Academic grifting

David EideOpinions Columnist 

Having gone through three and a half years of it, I think it’s fair to now say that I have a pretty decent grasp on academia and the various institutions and systems that support it.  Overall, I’d say I’m quite satisfied with how academia functions, at least from the admittedly limited perspective of a student. That is not to say that it is flawless, mind you, merely that in my short time experiencing it, I haven’t really been disappointed or disillusioned by many aspects of it. There is one exception, however. While I’ve been a student, I have come to detest what I have come to terms with as academic grifting. I’m aware that this is a somewhat nebulous term, but I’d generally define it as the various ways in which participation in academic activities is placed behind often quite high paywalls. To put it bluntly, I think that this academic grifting makes it nearly impossible to get laypeople involved in scholarship and can in many cases even limit actual professionals. I’m not the only person who has noticed this, and I think a movement is building to address the issue 

I’ll start off the more in-depth discussion with a topic that I expect many of us students will be quite familiar with; textbook prices. This is an issue perhaps most noticeable in STEM fields, where companies feel like they can get away with charging $200 every semester for a single book. As a matter of fact, textbook prices have been increasing at an absurd degree for decades at this point, far outstripping the standard inflation rate, with prices rising an astronomical 1,041% since 1977. Even when students fight back against this insanity by utilizing the used books market, companies still find a way to restore scarcity by releasing new editions every couple of years even when it’s not fully necessary. The switch to online textbooks has actually made things worse, as now you don’t even own a physical copy of the book but instead pay for limited access, meaning there is no possibility of a used market to lessen prices whatsoever.

A somewhat less immediately obvious example but one that is perhaps even more insidious and harmful is the academic grifting that is to be found among the countless academic publications which hide almost all of their articles behind a large paywall. I don’t hold any illusions, I’m aware that these journals need to make a profit somehow, but some examples I’ve found are inexcusable. I have seen social science articles from the 1970s still locked behind a paywall that is usually something like $60 for a single article. Usually, this problem is somewhat mitigated through schools, like Gustavus, subscribing to big databases of journals to provide students and faculty access to a wide variety of academic articles that may need to be utilized in their work. However, not every journal will be included in the package purchased by your institution and some scholars have found themselves in the odd position of not even being able to access articles that they contributed to due to their school not paying for them. Now imagine how much of an issue this is for people who are not a part of major institutions, and it should become clear why there is such a big communication problem between the academic community and the public at large.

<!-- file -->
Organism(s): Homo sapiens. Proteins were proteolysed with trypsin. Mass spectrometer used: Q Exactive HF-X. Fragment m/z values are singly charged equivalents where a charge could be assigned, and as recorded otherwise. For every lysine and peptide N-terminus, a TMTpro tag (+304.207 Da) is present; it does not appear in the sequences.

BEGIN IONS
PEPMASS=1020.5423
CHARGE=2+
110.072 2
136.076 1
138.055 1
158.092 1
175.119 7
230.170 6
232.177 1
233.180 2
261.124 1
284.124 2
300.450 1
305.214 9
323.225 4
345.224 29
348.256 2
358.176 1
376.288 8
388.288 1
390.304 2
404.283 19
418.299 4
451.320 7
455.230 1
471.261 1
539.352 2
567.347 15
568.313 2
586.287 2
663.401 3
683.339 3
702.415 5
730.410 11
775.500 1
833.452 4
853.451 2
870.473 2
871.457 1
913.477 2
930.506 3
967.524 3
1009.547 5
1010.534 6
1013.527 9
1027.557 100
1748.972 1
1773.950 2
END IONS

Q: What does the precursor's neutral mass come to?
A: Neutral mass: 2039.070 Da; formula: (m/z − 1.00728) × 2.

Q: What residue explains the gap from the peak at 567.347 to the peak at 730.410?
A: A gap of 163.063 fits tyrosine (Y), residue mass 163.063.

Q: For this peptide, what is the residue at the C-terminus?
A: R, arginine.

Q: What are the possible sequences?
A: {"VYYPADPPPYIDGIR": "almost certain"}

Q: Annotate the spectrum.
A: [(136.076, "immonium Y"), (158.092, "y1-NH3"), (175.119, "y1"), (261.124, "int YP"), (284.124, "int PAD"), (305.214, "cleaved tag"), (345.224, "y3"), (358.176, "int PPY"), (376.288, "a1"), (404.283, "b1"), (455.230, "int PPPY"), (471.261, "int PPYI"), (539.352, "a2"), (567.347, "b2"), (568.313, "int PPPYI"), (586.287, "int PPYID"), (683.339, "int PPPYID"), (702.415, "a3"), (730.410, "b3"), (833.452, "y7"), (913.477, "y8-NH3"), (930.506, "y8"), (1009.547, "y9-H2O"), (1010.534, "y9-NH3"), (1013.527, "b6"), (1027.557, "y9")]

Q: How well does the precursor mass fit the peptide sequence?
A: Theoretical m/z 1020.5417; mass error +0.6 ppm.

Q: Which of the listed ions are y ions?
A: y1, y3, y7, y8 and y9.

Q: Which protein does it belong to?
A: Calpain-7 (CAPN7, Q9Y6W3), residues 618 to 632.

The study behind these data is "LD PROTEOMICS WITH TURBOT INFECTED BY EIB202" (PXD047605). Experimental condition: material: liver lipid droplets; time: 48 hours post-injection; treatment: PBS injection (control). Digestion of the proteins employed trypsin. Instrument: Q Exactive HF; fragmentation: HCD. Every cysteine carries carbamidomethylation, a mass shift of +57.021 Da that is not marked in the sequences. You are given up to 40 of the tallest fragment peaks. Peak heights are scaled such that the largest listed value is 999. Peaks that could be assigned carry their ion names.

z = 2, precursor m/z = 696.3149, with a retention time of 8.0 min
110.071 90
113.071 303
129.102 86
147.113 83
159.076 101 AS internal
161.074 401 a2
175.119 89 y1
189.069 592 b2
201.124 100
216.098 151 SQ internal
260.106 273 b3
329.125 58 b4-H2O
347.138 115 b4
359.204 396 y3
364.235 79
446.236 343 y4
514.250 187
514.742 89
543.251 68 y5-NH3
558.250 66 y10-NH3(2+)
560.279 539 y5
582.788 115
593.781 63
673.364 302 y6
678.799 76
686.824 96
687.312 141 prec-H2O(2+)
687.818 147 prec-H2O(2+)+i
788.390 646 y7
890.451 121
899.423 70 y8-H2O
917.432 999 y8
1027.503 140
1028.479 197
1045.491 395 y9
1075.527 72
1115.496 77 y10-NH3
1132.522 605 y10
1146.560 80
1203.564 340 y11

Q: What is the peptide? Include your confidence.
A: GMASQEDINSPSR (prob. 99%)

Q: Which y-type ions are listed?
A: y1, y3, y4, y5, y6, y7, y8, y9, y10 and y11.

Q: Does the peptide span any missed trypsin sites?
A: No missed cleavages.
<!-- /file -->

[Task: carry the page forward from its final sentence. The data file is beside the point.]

Based on these examples, it should come as no surprise that a significant movement has begun to develop seeking to push back against academic grifting in the numerous forms it takes.  Many open-source resources have developed in recent years hoping to provide the same information contained in expensive textbooks without charge. Indeed, I’m aware of a couple of professors at Gustavus who have adopted an approach that minimizes the need for textbooks while still ensuring that students receive all the important information needed for a course. In regard to the issue of publications and their high paywalls, even stronger actions have been taken. For example, just recently the US federal government created a new rule requiring all research receiving federal funds to be publicly available, which I think is just a common sense regulation.  

The fact is that many of the companies selling these journal bundles function as monopolies and make extremely high profits off of work that is ultimately designed to benefit the public and advance our societal knowledge. We should be pushing the institutions funding research to ensure it is open access as well as providing support to several nascent open-access journals which have been established in recent years as scholars have become fed up with the practices of the academic publishing industry. My frustration with academic grifting has gotten to the point where I would say that simply pirating the material you cannot access is the most morally acceptable option on top of just being economically feasible. In my opinion, the fruits of academic studies and research should be available to the public rather than locked behind a paywall and I think as a community of scholars we need to start pushing harder to make this ideal a reality.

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